[6] Id. at § 1010.380(g).

[7] Id.

For most people familiar with the Fair Labor Standards Act, 29 U.S.C. 201 et seq., (FLSA), it is about protections for overtime pay, minimum wages, or prohibitions on child labor. Yet, no less important is the 2023 amendment to the FLSA, signed into law by President Biden, the Providing Urgent Maternal Protections for Nursing Mothers Act, simply known as the PUMP Act.

The PUMP Act requires for most employers (essentially all of them with 50 or more employees) that nursing employees be provided reasonable break times and a private place, that isn’t a bathroom, to express breast milk at work. This right extends until one year after the birth of the applicable child.

As this is a relatively new law, numerous questions are being decided by the courts. These questions include: What is a reasonable amount of time to express milk? How many times can an employee take a break to pump on any given workday? What is a sufficiently private area for the mother to pump?

While not legally required, as employers can make space available on an as-needed basis, having private, secluded space(s) for mothers is a best practice as it sets expectations and allows employers and employees certainty about where to pump.

Employees who believe they have not been afforded their appropriate rights under the PUMP Act can either contact the U.S. Department of Labor’s Wage and Hour Office (1-866-4USWAGE) to file a complaint or file a complaint in court.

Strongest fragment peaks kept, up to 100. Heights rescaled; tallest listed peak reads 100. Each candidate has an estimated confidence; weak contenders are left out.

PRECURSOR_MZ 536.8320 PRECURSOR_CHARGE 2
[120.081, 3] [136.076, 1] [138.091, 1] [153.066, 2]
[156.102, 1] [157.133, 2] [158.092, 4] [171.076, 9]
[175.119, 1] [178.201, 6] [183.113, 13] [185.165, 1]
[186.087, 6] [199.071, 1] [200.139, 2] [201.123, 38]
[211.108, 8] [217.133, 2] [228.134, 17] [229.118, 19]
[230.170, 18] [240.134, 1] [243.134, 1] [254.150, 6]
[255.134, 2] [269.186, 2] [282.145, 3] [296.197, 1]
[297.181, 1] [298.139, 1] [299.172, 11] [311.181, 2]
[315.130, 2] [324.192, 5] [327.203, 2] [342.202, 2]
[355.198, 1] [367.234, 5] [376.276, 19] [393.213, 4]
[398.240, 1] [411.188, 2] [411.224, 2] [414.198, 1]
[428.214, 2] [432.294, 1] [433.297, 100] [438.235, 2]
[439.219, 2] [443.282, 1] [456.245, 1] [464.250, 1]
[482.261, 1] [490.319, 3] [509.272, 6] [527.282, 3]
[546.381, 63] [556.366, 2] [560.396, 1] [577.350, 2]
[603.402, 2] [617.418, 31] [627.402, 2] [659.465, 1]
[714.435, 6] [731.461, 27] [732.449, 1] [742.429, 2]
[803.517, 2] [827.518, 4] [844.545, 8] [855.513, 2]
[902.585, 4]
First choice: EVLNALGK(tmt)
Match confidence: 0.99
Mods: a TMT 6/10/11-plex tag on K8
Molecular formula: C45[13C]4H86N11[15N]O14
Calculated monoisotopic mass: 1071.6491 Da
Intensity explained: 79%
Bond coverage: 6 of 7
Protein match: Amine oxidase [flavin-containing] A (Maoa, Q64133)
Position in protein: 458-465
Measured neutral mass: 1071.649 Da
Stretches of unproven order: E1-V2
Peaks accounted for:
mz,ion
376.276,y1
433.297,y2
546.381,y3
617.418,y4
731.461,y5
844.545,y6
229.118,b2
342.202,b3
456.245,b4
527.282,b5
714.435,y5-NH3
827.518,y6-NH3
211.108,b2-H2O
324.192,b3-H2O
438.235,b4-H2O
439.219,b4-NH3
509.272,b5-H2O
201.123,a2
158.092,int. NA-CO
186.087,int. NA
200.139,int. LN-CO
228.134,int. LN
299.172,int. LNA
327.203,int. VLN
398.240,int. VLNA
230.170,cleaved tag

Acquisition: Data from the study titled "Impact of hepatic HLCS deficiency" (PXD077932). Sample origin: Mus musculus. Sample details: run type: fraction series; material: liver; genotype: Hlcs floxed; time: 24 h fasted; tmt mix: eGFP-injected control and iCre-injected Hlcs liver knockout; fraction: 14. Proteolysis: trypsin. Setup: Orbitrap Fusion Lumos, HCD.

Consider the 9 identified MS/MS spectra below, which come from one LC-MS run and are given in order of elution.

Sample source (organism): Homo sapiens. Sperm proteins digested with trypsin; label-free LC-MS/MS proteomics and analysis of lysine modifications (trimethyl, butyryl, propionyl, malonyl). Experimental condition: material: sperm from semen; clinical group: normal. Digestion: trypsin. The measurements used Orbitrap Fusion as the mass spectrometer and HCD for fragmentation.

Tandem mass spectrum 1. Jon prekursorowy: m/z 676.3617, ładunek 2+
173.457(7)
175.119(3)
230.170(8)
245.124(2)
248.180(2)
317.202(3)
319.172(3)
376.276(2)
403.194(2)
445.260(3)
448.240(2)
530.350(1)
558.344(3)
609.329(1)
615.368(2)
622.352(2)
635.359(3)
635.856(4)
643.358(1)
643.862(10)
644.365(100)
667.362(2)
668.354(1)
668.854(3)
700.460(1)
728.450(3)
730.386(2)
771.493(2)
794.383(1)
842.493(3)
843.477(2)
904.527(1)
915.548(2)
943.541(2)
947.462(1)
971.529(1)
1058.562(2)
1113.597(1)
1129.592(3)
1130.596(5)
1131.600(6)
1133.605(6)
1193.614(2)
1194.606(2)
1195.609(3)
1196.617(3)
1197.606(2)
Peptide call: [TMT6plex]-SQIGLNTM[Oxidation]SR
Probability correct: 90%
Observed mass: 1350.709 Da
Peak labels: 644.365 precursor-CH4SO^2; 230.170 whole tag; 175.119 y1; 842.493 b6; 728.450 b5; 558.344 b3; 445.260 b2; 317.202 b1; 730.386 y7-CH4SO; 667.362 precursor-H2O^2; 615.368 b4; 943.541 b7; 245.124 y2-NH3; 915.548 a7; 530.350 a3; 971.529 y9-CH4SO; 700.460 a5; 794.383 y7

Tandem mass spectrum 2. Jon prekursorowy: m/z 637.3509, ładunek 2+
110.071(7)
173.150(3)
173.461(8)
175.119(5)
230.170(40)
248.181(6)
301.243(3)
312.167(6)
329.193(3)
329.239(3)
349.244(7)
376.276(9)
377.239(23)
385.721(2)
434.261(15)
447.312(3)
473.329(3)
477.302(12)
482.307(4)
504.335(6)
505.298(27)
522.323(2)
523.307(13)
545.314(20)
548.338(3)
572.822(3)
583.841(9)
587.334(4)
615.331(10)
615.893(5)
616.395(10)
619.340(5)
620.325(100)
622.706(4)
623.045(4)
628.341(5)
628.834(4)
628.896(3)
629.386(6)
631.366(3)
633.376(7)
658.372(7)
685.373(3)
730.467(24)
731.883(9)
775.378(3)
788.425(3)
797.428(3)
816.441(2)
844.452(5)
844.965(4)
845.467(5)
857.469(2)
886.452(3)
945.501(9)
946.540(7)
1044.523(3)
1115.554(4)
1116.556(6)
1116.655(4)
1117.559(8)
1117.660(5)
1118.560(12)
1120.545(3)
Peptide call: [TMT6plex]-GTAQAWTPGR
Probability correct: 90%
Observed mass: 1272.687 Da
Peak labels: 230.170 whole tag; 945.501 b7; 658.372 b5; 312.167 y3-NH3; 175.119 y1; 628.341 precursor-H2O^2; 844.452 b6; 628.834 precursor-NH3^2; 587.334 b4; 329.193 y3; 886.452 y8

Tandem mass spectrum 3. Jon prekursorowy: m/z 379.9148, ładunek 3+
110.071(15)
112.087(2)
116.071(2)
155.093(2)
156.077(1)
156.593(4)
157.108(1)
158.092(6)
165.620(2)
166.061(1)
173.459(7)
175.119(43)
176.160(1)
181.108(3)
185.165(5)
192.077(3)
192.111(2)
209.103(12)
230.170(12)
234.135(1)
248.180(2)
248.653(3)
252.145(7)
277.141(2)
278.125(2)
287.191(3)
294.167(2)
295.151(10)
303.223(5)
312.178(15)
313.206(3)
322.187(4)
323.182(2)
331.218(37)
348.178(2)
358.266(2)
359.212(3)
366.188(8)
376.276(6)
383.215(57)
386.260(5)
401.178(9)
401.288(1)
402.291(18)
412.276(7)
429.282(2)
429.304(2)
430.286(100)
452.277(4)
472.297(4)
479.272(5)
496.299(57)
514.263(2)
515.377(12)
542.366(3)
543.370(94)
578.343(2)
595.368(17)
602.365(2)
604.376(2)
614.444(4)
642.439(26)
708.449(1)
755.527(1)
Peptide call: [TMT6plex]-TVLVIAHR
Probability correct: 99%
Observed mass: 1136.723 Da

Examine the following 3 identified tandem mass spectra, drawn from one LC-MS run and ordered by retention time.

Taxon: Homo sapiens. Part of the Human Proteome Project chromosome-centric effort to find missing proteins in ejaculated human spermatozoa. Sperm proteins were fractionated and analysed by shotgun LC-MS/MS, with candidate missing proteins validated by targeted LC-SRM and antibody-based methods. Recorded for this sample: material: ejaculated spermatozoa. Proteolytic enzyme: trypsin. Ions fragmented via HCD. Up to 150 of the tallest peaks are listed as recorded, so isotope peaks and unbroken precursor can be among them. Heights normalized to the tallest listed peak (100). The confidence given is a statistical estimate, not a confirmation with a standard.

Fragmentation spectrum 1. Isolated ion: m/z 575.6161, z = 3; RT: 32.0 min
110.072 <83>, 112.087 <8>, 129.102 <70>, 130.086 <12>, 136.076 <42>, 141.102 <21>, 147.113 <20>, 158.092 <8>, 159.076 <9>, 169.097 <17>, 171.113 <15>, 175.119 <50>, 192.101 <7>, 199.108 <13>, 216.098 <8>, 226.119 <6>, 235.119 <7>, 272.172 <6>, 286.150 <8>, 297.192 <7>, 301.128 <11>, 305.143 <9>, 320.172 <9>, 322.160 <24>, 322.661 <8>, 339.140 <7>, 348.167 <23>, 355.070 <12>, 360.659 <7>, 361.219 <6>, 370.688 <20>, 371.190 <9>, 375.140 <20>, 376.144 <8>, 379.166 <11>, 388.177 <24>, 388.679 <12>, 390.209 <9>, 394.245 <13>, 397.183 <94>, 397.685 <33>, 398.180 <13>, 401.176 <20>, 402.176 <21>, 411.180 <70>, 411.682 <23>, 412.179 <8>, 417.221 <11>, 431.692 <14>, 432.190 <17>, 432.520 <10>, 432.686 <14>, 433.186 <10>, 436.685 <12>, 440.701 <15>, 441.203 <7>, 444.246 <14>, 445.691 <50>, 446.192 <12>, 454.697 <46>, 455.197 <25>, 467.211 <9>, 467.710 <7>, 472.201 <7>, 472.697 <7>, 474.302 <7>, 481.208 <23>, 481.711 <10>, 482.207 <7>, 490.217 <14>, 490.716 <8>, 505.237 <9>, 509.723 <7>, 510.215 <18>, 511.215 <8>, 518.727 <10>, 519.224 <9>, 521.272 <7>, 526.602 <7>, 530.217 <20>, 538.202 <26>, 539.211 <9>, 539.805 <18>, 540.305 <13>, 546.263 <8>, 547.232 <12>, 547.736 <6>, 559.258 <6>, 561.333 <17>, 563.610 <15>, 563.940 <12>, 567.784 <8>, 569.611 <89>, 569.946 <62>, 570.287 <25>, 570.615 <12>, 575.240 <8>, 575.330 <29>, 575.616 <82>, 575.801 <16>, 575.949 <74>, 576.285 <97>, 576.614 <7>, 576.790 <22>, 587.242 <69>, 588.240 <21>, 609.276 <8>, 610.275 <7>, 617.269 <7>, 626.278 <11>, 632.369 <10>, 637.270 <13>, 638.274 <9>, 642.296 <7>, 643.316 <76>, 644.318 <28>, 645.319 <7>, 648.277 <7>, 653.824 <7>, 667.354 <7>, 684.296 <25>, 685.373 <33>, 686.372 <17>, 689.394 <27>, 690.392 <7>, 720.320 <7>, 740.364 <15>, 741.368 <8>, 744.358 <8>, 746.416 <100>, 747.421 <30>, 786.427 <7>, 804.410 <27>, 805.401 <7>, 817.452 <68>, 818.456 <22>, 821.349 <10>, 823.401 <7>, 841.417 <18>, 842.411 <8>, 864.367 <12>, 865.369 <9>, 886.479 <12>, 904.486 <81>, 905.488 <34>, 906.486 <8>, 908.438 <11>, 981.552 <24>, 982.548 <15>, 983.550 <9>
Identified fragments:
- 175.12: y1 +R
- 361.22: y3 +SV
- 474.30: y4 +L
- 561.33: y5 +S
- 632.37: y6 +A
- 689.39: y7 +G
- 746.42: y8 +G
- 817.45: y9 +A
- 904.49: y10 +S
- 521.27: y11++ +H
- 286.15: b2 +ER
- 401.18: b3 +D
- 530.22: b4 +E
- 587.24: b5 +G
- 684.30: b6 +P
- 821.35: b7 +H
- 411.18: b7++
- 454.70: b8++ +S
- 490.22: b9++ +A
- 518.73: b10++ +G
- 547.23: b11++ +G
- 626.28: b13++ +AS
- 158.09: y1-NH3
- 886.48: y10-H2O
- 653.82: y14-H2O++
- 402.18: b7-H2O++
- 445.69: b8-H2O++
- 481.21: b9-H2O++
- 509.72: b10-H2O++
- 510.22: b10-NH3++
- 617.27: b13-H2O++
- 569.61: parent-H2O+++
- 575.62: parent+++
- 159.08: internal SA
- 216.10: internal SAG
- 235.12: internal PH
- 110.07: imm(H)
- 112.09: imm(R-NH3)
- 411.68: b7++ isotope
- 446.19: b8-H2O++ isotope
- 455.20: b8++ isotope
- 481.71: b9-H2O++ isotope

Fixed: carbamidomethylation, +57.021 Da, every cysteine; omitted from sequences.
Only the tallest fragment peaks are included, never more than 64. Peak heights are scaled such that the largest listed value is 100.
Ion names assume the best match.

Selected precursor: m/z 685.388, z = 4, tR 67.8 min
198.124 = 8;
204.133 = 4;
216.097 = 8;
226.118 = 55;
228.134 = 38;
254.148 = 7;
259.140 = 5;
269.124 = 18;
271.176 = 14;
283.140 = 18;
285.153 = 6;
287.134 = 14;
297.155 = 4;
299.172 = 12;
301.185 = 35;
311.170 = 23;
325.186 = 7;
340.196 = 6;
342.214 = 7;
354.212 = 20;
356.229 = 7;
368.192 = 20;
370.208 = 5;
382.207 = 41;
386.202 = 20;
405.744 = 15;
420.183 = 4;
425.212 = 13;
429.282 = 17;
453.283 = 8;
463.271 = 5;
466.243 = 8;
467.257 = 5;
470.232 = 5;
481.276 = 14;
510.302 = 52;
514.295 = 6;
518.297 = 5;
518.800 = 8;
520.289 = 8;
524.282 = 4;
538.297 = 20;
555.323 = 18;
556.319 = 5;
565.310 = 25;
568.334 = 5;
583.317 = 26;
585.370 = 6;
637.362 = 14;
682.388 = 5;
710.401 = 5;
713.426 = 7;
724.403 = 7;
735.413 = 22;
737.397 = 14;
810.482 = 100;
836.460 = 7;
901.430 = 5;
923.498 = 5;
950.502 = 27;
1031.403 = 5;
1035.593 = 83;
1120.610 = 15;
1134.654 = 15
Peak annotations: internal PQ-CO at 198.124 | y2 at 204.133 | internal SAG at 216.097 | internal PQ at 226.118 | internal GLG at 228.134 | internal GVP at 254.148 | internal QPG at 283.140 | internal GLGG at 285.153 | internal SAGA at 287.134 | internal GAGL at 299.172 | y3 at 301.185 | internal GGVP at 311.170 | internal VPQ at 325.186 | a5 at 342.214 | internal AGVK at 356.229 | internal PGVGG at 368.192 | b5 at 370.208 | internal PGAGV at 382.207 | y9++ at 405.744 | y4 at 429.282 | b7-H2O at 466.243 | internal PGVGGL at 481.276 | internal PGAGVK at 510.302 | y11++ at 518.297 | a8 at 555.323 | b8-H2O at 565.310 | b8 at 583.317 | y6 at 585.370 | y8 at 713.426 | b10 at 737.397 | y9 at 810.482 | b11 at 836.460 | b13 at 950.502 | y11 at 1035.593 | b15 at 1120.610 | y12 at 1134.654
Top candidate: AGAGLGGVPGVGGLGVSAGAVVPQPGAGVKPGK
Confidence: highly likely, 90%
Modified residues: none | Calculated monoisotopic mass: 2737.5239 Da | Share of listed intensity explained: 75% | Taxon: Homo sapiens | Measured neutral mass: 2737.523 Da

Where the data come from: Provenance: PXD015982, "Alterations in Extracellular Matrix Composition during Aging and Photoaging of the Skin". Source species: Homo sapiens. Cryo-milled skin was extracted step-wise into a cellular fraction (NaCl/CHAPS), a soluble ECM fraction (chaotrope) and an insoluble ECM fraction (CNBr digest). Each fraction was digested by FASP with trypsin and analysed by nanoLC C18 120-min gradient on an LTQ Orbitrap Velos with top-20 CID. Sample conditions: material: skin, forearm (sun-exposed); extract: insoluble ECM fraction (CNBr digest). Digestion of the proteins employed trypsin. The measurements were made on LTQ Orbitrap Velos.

On April 23, 2024, the Federal Trade Commission (FTC), voted (3 to 2) to essentially stop employers from issuing new non-compete agreements for most workers in private industry.

Non-compete agreements are agreements that employees sign that prohibit them from changing jobs or working for competitors. These agreements, with rare exceptions, are not something that employees want to sign, but something they must sign as a condition of their employment in order to get a job.

A court challenge is expected by the Chamber of Commerce, among others. This matter could well land before the Supreme Court. If it does, the National Labor Relations Board’s prohibition on employers forcing employees to waive their rights to participate in class actions through mandatory arbitration agreements, the Court will probably strike down the rule. The good news for those that live in a handful of states and the District of Columbia is that there are either complete bans on non-compete agreements or they are restricted to certain high-income earners. Before signing any such agreement, please check to see if you are in one of those jurisdictions.

On April 10, 2024 JGL Principal Drew LaFramboise filed a civil rights case on behalf of the Estate of Gordon Casey against The United States of America, the U.S. Secret Service, and individual U.S. Secret Service employees and officers.